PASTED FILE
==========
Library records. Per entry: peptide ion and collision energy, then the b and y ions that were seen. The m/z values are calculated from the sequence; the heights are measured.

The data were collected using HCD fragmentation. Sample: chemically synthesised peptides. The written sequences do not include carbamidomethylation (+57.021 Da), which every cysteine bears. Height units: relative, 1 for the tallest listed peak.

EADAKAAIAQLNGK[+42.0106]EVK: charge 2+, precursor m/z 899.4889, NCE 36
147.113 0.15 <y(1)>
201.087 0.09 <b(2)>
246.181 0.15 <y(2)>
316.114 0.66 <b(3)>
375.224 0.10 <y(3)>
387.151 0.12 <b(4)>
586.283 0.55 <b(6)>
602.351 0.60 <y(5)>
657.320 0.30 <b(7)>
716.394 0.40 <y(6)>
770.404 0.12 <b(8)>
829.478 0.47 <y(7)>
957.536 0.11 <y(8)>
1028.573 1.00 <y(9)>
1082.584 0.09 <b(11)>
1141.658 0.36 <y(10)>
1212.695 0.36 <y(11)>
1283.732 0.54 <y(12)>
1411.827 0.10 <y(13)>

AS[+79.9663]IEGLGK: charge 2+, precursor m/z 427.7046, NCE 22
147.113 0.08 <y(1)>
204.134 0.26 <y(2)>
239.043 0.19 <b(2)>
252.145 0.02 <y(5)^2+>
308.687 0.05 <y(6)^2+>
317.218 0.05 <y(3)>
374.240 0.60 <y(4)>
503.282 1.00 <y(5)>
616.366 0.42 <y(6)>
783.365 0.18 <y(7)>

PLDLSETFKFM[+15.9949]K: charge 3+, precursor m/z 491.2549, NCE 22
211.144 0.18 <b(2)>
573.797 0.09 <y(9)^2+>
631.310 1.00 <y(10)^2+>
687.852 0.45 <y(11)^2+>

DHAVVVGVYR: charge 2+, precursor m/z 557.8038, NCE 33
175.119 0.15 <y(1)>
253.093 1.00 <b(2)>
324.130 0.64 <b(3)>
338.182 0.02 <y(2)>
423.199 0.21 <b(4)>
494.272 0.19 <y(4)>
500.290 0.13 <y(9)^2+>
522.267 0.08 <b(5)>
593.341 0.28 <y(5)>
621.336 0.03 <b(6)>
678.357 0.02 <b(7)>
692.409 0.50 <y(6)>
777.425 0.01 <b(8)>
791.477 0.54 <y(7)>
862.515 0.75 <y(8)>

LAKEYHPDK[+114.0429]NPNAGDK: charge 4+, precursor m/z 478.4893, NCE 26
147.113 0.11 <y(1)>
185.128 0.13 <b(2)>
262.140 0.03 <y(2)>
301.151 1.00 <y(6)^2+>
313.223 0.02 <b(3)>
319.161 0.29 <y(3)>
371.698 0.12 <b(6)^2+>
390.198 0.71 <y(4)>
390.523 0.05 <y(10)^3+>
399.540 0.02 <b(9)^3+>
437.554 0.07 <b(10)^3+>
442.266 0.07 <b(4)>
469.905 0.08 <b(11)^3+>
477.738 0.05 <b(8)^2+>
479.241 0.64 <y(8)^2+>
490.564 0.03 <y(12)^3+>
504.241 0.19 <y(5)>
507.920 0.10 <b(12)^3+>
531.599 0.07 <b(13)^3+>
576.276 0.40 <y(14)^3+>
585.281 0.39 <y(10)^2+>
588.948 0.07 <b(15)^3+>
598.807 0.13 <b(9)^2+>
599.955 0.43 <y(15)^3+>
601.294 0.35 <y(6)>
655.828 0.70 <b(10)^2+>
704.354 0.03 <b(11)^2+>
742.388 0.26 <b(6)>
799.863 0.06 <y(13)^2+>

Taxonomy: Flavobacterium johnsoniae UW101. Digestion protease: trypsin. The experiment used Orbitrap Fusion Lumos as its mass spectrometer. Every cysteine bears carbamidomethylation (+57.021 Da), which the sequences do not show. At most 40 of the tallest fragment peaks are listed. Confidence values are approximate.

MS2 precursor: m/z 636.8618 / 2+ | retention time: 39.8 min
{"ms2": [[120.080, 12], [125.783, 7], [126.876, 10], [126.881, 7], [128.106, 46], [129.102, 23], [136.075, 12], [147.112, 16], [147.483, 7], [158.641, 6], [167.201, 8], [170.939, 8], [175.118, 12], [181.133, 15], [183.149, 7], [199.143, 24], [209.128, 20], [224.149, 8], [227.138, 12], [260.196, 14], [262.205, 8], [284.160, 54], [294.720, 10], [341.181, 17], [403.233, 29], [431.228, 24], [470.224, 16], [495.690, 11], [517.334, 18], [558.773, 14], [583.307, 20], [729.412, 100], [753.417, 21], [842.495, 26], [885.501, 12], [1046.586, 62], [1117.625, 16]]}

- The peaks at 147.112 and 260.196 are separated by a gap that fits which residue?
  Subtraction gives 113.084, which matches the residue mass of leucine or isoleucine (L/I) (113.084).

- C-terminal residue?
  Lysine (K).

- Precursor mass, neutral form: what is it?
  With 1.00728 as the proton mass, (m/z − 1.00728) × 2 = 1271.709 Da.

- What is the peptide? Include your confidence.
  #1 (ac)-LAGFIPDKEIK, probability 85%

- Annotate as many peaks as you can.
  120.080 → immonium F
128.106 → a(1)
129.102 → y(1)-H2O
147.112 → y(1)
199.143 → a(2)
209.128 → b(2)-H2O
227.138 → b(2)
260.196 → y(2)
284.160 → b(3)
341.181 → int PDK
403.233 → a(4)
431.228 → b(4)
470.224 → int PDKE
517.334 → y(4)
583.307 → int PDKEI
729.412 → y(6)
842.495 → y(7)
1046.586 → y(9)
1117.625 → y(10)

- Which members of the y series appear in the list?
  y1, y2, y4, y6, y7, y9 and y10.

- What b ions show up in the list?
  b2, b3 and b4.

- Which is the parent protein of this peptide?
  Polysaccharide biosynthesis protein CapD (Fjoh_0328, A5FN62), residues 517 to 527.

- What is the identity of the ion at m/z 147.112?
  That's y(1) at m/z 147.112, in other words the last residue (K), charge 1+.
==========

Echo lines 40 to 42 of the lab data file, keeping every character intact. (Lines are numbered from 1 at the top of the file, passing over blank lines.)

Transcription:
175.119 0.15 <y(1)>
253.093 1.00 <b(2)>
324.130 0.64 <b(3)>